I was back down the following week and the weather had been pretty steady since I had been gone. I got down in the morning and, after seeing nothing, I decided to set up in the mouth of the bay, where I had seen the majority of the shows since fishing it in the cold.
I chucked out three zigs that night, but with no joy. I saw a carp stick its head out in front of me, so I brought the zigs in and cast three hinges to the area. It then rained heavily for the next few hours and I didn’t see another fish. I wasn’t feeling it and in my head – I knew I needed to move. The weather was due to change that afternoon, with a big westerly setting in.
A few swims up was Suicide, which gave access to the gap between the islands. With a westerly coming, it meant that it would be directly off my back. It was an area I had a lot of success in at the same time last year, so all the gear was on the barrow and I was off.
I fished a swim called Little No Dogs, as it controls a good chunk of deeper water. I thought if the fish were going to retreat to anywhere, it would be there
With a westerly coming, it meant that it would be directly off my back. It was an area I had a lot of success in at the same time last year, so all the gear was on the barrow and I was off
The swim itself is an absolute nightmare to fish. You don’t have much room to cast and wading out is impossible too. The spots were over 160 yards out, so it meant having a small drop on the rod and generating as much power as you could to get out there. After breaking a couple of rods and having all sorts of dramas, I got three rods rocking to the areas I wanted them in. I nipped out in the boat and spread 50 baits around the size of a tennis court.
Due to how long it had taken me to get them out and the clarity of the water, Krill pop-ups were on all three rods. I didn’t want the birds to be picking me up and, by having a dull bait out there, they had less chance of spotting them. All three were on hinges – big, strong components so that nothing would let me down.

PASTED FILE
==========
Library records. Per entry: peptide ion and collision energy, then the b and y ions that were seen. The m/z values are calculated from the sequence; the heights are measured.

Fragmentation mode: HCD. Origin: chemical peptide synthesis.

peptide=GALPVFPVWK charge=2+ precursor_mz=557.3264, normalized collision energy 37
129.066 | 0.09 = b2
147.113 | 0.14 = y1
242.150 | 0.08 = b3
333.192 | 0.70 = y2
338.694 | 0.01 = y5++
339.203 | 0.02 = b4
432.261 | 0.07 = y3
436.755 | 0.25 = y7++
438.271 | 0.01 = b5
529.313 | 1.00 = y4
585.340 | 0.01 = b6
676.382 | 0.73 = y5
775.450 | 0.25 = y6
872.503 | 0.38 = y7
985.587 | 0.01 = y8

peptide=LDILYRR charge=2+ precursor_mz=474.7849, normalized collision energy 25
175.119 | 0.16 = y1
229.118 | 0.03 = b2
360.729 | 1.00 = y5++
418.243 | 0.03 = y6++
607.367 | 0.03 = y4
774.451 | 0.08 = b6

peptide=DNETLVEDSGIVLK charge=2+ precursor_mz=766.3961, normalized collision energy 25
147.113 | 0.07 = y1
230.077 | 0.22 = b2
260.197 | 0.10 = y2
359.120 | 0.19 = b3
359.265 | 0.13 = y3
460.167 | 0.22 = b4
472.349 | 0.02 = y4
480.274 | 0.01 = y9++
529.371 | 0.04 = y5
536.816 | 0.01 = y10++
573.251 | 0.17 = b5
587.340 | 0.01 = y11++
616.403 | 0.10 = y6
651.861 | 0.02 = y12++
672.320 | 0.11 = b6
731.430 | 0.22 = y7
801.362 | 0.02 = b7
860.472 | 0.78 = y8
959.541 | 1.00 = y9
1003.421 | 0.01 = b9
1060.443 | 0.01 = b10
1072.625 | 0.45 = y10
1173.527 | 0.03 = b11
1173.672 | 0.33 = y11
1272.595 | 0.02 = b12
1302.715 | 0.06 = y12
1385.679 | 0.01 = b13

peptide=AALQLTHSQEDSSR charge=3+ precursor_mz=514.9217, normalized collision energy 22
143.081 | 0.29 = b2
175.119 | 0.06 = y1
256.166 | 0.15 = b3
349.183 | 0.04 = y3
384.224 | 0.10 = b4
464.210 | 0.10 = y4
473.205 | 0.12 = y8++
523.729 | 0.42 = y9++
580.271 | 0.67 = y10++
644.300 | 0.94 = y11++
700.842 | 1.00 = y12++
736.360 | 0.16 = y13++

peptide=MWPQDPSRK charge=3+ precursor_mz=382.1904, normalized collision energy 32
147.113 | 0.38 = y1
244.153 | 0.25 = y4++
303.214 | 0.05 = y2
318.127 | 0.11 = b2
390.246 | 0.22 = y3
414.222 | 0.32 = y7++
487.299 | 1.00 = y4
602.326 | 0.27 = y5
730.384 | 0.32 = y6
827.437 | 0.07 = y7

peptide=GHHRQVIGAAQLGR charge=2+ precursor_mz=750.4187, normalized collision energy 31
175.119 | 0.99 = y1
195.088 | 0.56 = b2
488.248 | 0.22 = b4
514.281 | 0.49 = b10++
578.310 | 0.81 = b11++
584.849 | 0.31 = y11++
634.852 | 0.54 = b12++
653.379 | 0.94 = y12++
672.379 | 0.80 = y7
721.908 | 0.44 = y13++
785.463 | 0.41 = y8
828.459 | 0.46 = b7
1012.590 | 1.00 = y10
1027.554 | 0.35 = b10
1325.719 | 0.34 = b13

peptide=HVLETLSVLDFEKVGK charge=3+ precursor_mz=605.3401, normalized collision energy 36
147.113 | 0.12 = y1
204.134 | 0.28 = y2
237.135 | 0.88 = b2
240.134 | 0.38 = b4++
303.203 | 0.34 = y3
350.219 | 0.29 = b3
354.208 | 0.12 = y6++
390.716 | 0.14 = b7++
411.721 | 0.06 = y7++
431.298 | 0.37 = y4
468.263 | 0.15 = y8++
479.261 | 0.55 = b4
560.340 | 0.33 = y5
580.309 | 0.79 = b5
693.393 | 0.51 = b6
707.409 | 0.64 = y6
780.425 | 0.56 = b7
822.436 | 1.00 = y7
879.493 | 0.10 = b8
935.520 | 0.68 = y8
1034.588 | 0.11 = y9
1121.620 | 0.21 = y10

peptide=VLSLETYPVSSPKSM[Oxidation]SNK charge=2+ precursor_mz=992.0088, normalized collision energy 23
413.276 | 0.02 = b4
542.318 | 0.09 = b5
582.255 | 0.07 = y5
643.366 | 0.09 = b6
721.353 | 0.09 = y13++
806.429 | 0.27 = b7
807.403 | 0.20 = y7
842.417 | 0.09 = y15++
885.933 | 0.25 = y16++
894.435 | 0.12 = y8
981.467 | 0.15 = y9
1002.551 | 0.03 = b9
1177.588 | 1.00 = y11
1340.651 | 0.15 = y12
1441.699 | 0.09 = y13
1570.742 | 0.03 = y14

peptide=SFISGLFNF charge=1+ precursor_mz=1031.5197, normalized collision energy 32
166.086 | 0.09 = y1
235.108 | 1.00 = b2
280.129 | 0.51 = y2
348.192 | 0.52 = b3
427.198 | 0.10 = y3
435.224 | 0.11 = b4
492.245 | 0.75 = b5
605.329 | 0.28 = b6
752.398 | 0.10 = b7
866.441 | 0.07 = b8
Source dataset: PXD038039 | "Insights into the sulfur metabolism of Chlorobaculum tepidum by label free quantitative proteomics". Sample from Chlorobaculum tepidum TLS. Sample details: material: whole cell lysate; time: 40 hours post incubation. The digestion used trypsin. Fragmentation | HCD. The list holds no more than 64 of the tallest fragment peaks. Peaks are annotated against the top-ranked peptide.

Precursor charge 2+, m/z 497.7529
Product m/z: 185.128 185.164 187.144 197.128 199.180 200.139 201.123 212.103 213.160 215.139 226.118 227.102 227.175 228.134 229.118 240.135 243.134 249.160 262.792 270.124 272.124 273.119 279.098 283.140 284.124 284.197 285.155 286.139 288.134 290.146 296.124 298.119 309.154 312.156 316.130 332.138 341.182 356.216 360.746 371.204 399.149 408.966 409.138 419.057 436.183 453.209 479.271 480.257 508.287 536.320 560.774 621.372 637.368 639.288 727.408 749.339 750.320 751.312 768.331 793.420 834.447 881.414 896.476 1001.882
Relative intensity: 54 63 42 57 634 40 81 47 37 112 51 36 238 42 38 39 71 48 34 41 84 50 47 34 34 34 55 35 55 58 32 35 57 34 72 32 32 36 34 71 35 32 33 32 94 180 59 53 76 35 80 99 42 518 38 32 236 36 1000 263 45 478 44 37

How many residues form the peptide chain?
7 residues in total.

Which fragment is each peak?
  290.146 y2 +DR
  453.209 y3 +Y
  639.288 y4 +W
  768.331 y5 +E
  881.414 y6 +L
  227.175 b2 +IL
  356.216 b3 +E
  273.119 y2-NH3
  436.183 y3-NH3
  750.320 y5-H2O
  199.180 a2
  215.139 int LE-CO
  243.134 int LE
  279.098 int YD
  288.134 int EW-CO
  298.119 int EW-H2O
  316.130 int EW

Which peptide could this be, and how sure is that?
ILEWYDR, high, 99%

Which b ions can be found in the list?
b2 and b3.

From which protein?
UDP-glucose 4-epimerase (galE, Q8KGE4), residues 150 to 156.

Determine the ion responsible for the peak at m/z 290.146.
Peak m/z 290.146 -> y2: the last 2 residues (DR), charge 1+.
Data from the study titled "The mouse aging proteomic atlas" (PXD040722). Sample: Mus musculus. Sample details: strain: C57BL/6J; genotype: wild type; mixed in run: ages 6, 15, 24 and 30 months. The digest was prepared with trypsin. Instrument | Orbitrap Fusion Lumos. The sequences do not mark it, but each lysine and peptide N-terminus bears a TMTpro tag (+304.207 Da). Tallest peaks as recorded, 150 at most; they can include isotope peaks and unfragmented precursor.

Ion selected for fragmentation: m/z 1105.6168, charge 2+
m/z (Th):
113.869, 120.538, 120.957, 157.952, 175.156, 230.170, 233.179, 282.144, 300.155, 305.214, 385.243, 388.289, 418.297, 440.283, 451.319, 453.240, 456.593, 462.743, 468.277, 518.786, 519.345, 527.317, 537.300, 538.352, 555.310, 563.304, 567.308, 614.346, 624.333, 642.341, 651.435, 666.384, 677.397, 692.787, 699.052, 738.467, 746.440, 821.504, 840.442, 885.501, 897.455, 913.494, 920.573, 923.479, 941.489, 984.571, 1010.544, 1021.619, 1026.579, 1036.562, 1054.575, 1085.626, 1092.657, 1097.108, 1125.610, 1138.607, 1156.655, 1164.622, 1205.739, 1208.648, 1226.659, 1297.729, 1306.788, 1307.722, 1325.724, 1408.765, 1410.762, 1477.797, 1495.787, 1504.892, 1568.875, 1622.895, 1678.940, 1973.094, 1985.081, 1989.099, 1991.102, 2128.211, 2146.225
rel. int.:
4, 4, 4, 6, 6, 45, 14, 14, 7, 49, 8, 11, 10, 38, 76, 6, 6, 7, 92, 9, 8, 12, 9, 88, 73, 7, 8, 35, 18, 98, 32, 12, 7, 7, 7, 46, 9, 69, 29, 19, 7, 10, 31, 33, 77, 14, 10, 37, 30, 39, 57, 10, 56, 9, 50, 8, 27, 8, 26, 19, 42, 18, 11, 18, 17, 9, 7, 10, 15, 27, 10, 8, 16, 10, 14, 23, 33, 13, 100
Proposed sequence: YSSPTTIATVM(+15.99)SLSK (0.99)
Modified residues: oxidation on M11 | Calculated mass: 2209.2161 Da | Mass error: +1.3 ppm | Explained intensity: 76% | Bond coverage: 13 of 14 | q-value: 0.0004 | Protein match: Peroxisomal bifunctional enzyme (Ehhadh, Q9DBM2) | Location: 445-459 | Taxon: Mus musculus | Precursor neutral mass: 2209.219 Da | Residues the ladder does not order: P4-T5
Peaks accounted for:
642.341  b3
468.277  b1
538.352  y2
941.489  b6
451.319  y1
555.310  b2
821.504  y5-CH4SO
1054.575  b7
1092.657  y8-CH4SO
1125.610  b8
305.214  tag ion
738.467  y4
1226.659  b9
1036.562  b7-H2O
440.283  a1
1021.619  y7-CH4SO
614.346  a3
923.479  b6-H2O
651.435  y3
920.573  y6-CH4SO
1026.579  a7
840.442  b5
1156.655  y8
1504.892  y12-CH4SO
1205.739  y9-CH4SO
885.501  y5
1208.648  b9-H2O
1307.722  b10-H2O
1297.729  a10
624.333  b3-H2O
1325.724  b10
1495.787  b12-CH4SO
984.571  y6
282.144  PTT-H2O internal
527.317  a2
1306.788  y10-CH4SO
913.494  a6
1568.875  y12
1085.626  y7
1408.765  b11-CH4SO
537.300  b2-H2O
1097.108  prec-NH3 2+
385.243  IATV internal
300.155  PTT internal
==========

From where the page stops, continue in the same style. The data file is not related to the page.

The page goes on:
I normally fish tubing, but I had a nightmare threading it and I was pushed for time so in this instance I’d quickly whipped up some short lead core leaders. In the past from that swim I had only ever had bites during the day. It took me by surprise when one of the rods was away at 3am that morning. I was set up at the top of the bank and being woken up by two beeps means that there is one on. I flew down there and connected with a carp.
It turned out to be a 19lb mirror, which was a great start to what I was hoping would be another good year. I did a couple of shots and got it back, leaving the rod to be recast in the morning. At around 11am the right-hander let off a couple of beeps. I dropped what I was doing, scrambled down the steps and was in to another fish.
Playing them at such a range is tricky, as you are never sure if it is a big one or not. When it got closer I realised it wasn’t, but a stunning looking mirror all the same. I slid the net under it and what a carp it was. A little over 20lb – dark and with the most incredible scaling on it. I was buzzing, totally made up with how the session was going and I felt like it was hard earned too.
I got the rod wrapped up and a fresh rig tied on. I walked down the path to recast the rod, when the other rod next to it was away. I picked up into another hard-fighting carp, which again turned out to be a mirror, but slightly bigger this time too at over 25lb. After an hour of thrashing, I managed to get all the rods back out and went out to top the swim up with some more Krill.
TOP Myles persisted with the zigs during the high pressure weather fronts
MIDDLE A new purchase to help move the gear and the boat
A few baits spread in a large area is something that has worked well for MylesLEFT
BELOWThe first one of the year for Myles – a cracking 19lb 10oz mirror
LEFTBig hinges were the rigs of choice
What a carp, at an irrelevent weight of 20lb 10oz TOP
MIDDLE A new one that Myles didnt recognise – a lovely grey mirror of 28lb 4oz
LEFT The Krill has been the bait of choice throughout the year